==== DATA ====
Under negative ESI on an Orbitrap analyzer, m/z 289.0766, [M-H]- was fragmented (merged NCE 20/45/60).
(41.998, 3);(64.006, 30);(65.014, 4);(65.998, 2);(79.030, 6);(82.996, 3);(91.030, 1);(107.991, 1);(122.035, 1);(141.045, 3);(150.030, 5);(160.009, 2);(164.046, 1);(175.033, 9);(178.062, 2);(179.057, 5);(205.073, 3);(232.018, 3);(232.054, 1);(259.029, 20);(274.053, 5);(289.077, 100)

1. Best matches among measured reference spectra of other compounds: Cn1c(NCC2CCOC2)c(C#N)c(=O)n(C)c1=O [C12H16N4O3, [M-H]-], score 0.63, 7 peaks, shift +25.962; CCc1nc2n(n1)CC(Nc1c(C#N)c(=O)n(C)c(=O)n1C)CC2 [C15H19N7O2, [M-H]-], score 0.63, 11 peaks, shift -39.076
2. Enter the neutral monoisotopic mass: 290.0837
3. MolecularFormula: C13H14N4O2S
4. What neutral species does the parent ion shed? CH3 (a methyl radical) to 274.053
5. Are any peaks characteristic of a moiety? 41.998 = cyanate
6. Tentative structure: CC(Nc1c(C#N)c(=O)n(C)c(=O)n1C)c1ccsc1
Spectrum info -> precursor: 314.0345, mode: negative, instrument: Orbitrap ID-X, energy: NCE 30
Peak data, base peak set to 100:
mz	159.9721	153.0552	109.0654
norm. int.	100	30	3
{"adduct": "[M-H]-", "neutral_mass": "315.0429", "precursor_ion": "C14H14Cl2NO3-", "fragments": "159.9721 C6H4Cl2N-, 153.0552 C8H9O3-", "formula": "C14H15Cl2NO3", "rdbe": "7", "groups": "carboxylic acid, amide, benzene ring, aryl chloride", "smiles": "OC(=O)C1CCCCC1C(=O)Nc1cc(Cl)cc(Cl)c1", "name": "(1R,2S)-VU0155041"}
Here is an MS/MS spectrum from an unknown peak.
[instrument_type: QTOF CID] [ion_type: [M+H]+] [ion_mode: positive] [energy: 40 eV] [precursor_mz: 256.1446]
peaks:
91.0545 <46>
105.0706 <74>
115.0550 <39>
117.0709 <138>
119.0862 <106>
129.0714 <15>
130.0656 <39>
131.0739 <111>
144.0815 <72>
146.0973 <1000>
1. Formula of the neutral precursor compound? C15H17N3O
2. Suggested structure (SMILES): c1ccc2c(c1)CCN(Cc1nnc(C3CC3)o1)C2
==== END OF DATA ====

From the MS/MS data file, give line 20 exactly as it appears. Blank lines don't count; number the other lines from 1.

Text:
117.0709 <138>